Washington The federal government is considering putting more police in airport lobbies and around ticket counters in response to the Fourth of July shooting at Los Angeles International Airport.
It's already started at Chicago's O'Hare International Airport. The federal security chief there made the move late Thursday, adding extra police patrols in the public areas between its entrances and security checkpoints, Transportation Security Administration spokesman Greg Warren said.
The federal agency, set up after the Sept. 11 terror attacks to oversee aviation security nationwide, worked Friday on "bulking up security" inside and outside other U.S. airports, Warren said.
The agency still hasn't worked out specifics, including a timetable, on how to increase policing at airport public areas, but the measures will be costly and "there is always that hurdle of how do you make that happen," Warren said.
National Guard personnel, called up on an emergency basis after Sept. 11, are no longer on patrol at most airports, Warren said.
But don't look for drastic measures like screening for weapons outside U.S. airport entrances, or for new rules that keep nonpassengers out of airports.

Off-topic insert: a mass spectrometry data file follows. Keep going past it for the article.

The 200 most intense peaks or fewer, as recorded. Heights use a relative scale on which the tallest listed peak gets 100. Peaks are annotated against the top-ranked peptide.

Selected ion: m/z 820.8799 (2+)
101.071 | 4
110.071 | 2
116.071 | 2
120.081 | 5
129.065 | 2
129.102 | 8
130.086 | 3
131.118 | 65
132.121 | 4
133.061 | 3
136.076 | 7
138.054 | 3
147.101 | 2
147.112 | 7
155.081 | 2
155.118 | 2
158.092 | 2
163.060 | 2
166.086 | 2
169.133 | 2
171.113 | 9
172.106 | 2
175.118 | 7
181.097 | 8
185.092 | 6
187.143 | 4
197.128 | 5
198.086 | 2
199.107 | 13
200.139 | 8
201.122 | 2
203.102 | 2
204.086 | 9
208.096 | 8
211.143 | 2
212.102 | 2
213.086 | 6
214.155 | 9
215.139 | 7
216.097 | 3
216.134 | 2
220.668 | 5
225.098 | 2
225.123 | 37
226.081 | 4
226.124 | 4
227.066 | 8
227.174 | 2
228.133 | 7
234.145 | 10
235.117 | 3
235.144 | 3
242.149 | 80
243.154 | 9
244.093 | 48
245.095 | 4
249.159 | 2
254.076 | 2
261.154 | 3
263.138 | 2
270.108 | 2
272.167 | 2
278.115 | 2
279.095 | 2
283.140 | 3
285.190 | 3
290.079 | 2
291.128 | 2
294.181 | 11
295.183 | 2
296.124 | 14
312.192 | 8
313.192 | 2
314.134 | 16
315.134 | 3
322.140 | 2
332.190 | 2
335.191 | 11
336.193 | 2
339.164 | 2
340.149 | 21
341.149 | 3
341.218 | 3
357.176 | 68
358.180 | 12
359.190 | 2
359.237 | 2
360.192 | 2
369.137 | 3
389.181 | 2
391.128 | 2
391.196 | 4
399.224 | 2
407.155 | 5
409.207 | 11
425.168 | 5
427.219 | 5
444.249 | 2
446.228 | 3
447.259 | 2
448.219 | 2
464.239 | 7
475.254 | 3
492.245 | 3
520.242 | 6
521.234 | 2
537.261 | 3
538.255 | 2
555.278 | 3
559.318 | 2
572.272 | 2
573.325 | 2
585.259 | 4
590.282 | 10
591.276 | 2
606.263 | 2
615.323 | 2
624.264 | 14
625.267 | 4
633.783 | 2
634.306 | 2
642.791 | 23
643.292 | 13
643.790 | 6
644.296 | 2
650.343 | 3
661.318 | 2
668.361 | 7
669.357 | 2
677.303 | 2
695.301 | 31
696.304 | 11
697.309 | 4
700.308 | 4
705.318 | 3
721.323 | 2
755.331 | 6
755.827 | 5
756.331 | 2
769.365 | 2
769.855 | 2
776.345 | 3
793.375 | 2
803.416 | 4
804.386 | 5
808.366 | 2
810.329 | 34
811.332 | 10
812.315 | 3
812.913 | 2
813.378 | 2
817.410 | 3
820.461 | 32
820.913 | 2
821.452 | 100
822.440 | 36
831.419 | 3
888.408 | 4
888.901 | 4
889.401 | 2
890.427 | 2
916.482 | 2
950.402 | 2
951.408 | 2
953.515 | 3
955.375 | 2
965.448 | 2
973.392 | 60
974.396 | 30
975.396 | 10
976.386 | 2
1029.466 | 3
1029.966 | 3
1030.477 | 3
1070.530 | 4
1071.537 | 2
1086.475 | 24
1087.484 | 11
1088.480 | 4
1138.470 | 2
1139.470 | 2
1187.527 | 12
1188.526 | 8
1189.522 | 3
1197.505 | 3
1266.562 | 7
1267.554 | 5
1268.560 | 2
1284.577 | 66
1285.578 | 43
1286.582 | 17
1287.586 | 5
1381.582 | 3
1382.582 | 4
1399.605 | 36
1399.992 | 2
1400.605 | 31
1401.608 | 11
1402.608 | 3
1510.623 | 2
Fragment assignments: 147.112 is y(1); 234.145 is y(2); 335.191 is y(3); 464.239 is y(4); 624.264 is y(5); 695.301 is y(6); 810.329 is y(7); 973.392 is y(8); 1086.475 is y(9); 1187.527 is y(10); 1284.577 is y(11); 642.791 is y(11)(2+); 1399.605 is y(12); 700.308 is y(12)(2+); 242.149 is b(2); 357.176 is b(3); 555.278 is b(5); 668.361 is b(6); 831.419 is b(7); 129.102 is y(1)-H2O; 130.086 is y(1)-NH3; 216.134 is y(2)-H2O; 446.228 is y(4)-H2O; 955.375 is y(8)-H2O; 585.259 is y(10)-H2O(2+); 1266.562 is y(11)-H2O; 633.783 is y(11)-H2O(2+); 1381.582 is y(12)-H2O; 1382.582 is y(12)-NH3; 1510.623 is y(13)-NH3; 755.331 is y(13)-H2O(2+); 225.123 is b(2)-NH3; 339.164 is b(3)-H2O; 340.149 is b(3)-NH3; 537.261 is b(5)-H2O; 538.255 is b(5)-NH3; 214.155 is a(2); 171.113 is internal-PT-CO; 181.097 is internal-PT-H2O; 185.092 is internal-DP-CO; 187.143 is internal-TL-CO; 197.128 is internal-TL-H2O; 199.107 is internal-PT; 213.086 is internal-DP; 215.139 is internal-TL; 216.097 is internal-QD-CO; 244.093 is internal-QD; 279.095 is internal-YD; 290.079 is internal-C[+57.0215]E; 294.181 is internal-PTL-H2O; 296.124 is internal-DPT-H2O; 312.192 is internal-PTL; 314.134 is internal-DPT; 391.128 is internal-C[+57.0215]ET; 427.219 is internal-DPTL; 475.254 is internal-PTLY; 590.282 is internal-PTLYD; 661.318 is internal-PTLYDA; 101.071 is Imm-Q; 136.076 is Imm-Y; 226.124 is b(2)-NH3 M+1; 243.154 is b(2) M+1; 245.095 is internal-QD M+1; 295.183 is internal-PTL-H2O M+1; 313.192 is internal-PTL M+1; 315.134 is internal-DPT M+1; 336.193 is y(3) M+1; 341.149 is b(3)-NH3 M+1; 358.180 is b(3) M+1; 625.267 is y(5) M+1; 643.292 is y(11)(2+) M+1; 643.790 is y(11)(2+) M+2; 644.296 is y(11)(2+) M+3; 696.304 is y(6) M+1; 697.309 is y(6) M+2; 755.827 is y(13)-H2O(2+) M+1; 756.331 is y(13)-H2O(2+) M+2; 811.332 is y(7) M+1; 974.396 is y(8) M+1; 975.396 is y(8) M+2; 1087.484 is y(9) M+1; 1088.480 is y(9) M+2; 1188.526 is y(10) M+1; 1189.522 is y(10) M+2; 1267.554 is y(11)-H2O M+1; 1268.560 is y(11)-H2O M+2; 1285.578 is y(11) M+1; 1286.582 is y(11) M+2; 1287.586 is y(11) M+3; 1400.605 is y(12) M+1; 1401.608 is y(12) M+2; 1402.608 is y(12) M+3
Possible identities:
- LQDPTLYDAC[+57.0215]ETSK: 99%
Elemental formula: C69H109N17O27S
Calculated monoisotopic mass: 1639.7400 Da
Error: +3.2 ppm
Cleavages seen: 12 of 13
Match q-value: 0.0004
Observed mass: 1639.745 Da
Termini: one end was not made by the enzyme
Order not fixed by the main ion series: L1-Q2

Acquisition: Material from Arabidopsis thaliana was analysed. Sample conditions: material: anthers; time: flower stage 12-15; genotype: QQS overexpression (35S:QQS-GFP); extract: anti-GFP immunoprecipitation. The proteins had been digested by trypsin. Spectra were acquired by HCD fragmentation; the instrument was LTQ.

Those are not being considered, Warren said.
The Transportation Security Administration eventually will take over police patrols of the nation's airports. But it has not done so yet, and there is no timetable for that to happen, Warren said.
Former Federal Aviation Administration security chief Billie Vincent said having more uniformed and undercover police was long overdue. Other experts called for more intensive profiling of airport visitors.
U.S. Secret Service agents protecting the president visually profile a crowd looking for potential threats, and properly trained federal airport security agents could do the same, said Eric Doten, a former FAA adviser who teaches aviation safety at Embry-Riddle Aeronautical University in Daytona Beach, Fla.
At some overseas airports, the security goes even further.
In Amman, Jordan, and Abu Dhabi, United Arab Emirates, people entering the airport are screened for weapons, said Vincent.
The best protection is to check for weapons three times: As people enter airports, as they go through current screening locations, and as they board airplanes, said Lou Tyska, a Hollis, N.H., security consultant who chairs the transportation security committee for the American Society for Industrial Security.
In Karachi, Pakistan, only ticketed passengers are allowed in airports. Applied in the United States, the measure would cause long lines outside airports and hurt airport concession revenues, experts said.
"Is it a smart move? Yes," Tyska said. "Is the public ready for that? It depends on how much they've suffered and how much they're concerned."
Vincent said ticket counter shootings like Thursday's, which claimed three lives, are too rare to warrant such intrusive security.